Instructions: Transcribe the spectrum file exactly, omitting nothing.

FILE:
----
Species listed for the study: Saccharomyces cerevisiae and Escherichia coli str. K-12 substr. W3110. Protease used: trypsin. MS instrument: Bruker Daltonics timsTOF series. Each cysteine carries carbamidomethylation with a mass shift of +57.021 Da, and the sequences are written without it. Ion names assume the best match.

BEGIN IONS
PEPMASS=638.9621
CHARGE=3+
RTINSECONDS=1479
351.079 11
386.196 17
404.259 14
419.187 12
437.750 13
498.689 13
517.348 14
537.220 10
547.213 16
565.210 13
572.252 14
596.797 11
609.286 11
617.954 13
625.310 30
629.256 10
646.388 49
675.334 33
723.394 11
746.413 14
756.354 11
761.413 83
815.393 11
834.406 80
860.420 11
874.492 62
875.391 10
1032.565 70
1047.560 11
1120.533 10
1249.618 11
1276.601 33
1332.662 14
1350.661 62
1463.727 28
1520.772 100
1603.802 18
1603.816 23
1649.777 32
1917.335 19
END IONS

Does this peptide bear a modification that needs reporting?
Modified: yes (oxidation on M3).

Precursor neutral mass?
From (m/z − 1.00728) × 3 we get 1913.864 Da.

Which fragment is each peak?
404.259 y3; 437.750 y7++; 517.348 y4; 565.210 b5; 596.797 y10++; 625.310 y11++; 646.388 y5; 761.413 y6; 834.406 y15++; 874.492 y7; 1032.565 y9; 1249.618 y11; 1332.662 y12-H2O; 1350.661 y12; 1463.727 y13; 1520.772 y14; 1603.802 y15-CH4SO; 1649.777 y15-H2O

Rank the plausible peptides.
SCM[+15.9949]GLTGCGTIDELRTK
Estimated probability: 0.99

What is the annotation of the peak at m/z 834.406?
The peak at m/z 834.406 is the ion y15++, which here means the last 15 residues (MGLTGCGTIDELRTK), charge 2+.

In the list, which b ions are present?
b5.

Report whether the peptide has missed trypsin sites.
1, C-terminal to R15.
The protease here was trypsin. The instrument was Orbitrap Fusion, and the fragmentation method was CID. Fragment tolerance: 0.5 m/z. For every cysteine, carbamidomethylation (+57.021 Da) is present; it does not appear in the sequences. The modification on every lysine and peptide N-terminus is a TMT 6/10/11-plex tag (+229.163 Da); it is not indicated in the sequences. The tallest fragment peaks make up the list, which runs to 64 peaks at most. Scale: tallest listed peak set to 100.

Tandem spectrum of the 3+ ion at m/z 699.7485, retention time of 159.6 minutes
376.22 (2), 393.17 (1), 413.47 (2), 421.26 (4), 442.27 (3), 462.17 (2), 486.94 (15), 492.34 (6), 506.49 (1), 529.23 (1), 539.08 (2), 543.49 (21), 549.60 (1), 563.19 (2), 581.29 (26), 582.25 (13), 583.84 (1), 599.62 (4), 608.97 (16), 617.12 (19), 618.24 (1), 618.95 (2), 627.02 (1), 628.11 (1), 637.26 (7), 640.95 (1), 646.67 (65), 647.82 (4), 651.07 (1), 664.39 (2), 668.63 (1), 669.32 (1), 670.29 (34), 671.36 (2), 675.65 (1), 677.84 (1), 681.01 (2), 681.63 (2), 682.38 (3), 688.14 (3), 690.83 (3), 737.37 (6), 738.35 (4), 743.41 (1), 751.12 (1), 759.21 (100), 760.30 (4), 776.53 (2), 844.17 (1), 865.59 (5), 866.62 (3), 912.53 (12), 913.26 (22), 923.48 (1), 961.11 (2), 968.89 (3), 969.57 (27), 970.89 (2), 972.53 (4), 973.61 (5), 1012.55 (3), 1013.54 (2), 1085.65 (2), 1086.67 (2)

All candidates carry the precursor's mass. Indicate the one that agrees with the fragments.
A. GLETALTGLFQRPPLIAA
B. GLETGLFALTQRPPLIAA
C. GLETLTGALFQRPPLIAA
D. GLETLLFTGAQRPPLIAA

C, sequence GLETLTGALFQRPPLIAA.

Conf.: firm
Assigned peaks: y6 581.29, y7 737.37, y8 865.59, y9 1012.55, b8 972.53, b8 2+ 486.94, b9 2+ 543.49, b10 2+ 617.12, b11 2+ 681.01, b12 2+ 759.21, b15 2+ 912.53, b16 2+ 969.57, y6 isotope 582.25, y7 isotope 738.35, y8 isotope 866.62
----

Species listed for the study: Saccharomyces cerevisiae and Escherichia coli str. K-12 substr. W3110. Protease used: trypsin. MS instrument: Bruker Daltonics timsTOF series. Each cysteine carries carbamidomethylation with a mass shift of +57.021 Da, and the sequences are written without it. Ion names assume the best match.

BEGIN IONS
PEPMASS=638.9621
CHARGE=3+
RTINSECONDS=1479
351.079 11
386.196 17
404.259 14
419.187 12
437.750 13
498.689 13
517.348 14
537.220 10
547.213 16
565.210 13
572.252 14
596.797 11
609.286 11
617.954 13
625.310 30
629.256 10
646.388 49
675.334 33
723.394 11
746.413 14
756.354 11
761.413 83
815.393 11
834.406 80
860.420 11
874.492 62
875.391 10
1032.565 70
1047.560 11
1120.533 10
1249.618 11
1276.601 33
1332.662 14
1350.661 62
1463.727 28
1520.772 100
1603.802 18
1603.816 23
1649.777 32
1917.335 19
END IONS

Does this peptide bear a modification that needs reporting?
Modified: yes (oxidation on M3).

Precursor neutral mass?
From (m/z − 1.00728) × 3 we get 1913.864 Da.

Which fragment is each peak?
404.259 y3; 437.750 y7++; 517.348 y4; 565.210 b5; 596.797 y10++; 625.310 y11++; 646.388 y5; 761.413 y6; 834.406 y15++; 874.492 y7; 1032.565 y9; 1249.618 y11; 1332.662 y12-H2O; 1350.661 y12; 1463.727 y13; 1520.772 y14; 1603.802 y15-CH4SO; 1649.777 y15-H2O

Rank the plausible peptides.
SCM[+15.9949]GLTGCGTIDELRTK
Estimated probability: 0.99

What is the annotation of the peak at m/z 834.406?
The peak at m/z 834.406 is the ion y15++, which here means the last 15 residues (MGLTGCGTIDELRTK), charge 2+.

In the list, which b ions are present?
b5.

Report whether the peptide has missed trypsin sites.
1, C-terminal to R15.
The protease here was trypsin. The instrument was Orbitrap Fusion, and the fragmentation method was CID. Fragment tolerance: 0.5 m/z. For every cysteine, carbamidomethylation (+57.021 Da) is present; it does not appear in the sequences. The modification on every lysine and peptide N-terminus is a TMT 6/10/11-plex tag (+229.163 Da); it is not indicated in the sequences. The tallest fragment peaks make up the list, which runs to 64 peaks at most. Scale: tallest listed peak set to 100.

Tandem spectrum of the 3+ ion at m/z 699.7485, retention time of 159.6 minutes
376.22 (2), 393.17 (1), 413.47 (2), 421.26 (4), 442.27 (3), 462.17 (2), 486.94 (15), 492.34 (6), 506.49 (1), 529.23 (1), 539.08 (2), 543.49 (21), 549.60 (1), 563.19 (2), 581.29 (26), 582.25 (13), 583.84 (1), 599.62 (4), 608.97 (16), 617.12 (19), 618.24 (1), 618.95 (2), 627.02 (1), 628.11 (1), 637.26 (7), 640.95 (1), 646.67 (65), 647.82 (4), 651.07 (1), 664.39 (2), 668.63 (1), 669.32 (1), 670.29 (34), 671.36 (2), 675.65 (1), 677.84 (1), 681.01 (2), 681.63 (2), 682.38 (3), 688.14 (3), 690.83 (3), 737.37 (6), 738.35 (4), 743.41 (1), 751.12 (1), 759.21 (100), 760.30 (4), 776.53 (2), 844.17 (1), 865.59 (5), 866.62 (3), 912.53 (12), 913.26 (22), 923.48 (1), 961.11 (2), 968.89 (3), 969.57 (27), 970.89 (2), 972.53 (4), 973.61 (5), 1012.55 (3), 1013.54 (2), 1085.65 (2), 1086.67 (2)

All candidates carry the precursor's mass. Indicate the one that agrees with the fragments.
A. GLETALTGLFQRPPLIAA
B. GLETGLFALTQRPPLIAA
C. GLETLTGALFQRPPLIAA
D. GLETLLFTGAQRPPLIAA

C, sequence GLETLTGALFQRPPLIAA.

Conf.: firm
Assigned peaks: y6 581.29, y7 737.37, y8 865.59, y9 1012.55, b8 972.53, b8 2+ 486.94, b9 2+ 543.49, b10 2+ 617.12, b11 2+ 681.01, b12 2+ 759.21, b15 2+ 912.53, b16 2+ 969.57, y6 isotope 582.25, y7 isotope 738.35, y8 isotope 866.62